The silence was broken quickly when I heard a small twig snap, and nearly immediately I knew what it was. The next step was so distinct that I reached over to my camera, turned it on, and opened my camera’s iris as large as possible – anticipating a deer to show. My first glimpse through the thick underbrush was very brief, but I knew in an instant what it was. I reached behind me to grab my bow in anticipation for the next few moments of my life.
The buck disappeared for about a minute into some thicker underbrush, actually passing the low fence crossing I had predicted he would jump. My first thought was he was going to bypass me completely, cut the corner of the field and head toward some apple trees that sat in the far distance. But a distinct thud quickened my heart pace as I knew he had jumped the fence!
He appeared almost out of nowhere, conjuring himself from the thick green underbrush that sat just thirty yards away! With my right hand I situated the camera to capture everything on film, with my left I prepared for what certainly looked like a shot opportunity.
It was clear by his body language that the buck had no idea I was in his presence. Easing his way toward me, I remember thinking how that long painful sit was about to pay off, and the decision to stand was probably the most perfect one I could have made.
I drew back the string of my Mathews z7 Xtreme once the buck vanished behind a limb that protruded from the naked tree I was sitting in. I eased my feet across the floor of my stand, careful not to make a squeak. My twenty yard pin settled just behind the buck’s shoulders. I took one deep breath and released my NAP Nitron tipped arrow.
The buck’s initial reaction to the placement of my shot was promising, a solid mule kick that’s often symbolic of a properly placed arrow. However, he was now standing thirty yards behind me, acting as if he had not been shot at all! Realizing I could not get the camera positioned to view the buck again, I quietly took the time to grab another arrow, nock it, and draw again. Now at thirty yards, I set my pin on him again and released!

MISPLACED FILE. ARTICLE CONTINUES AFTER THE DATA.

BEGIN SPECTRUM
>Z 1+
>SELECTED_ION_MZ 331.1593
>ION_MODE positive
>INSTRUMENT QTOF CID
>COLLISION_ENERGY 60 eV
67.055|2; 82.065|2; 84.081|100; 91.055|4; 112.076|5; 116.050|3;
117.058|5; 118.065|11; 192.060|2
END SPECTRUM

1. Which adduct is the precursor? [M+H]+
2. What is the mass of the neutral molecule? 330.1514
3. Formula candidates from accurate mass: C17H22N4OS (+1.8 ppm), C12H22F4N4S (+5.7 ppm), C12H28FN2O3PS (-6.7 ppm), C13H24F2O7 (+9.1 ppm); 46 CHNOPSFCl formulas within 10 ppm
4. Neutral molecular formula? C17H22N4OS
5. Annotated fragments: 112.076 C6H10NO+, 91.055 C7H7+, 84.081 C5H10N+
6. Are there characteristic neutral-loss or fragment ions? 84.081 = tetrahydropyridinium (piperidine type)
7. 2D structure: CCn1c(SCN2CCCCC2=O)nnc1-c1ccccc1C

This time the buck took off in a dead run, disappearing out of view. Elated, I turned to the camera and whispered my emotions so as not to potentially spook the buck even further away. My interview was short, quiet, and to the point. Following it, I made the decision to find the first arrow and back out of the situation entirely. I was confident in the first shot, but from experience I did not like the reaction following it. I grabbed the red painted arrow of the first shot and walked back the way I came in, all the way around the property, so as to not spook the wounded buck.
I would not return to the property until nearly midnight with my good friend and hunting partner Justin Zarr readily at my side. We walked over to the area the buck stood during my second shot and quickly located blood. The trail was easy to follow with the use of Justin’s new best friend and flashlight, the Cyclops Flare Spotlight. At 193 lumens and 100% LED, this flashlight has become my most wanted piece of equipment going into November this year. I’ve been on two track-jobs so far this year while Justin has been using this light, and I’ve completely fallen in love with it.
Thanks to Justin I’ve now been on two tracking-jobs with the Cyclops Flare Spotlight and have decided I must own it going into November.
Justin and I caught up to the buck just over 150 yards from where I had placed the second shot. Lying just a few feet away from a shallow pond, it was clear by his sopping hide that he had tried to cool off just a short time following our engagement. Studying the shot further, I realized that I had shot a bit further back than initially intended, prompting the buck’s unusual reaction. Although I had caught one lung and devastated the liver, my decision to back out was absolutely the correct one. In fact, had it not been for that second arrow, I would not have returned until the following morning.
Elated once more I grabbed the antlers of my prize, smiling from ear to ear. The hunt that began on a last week on a windy Friday following work, ended on a calm night seven days later.
My first buck of 2011 and all on film!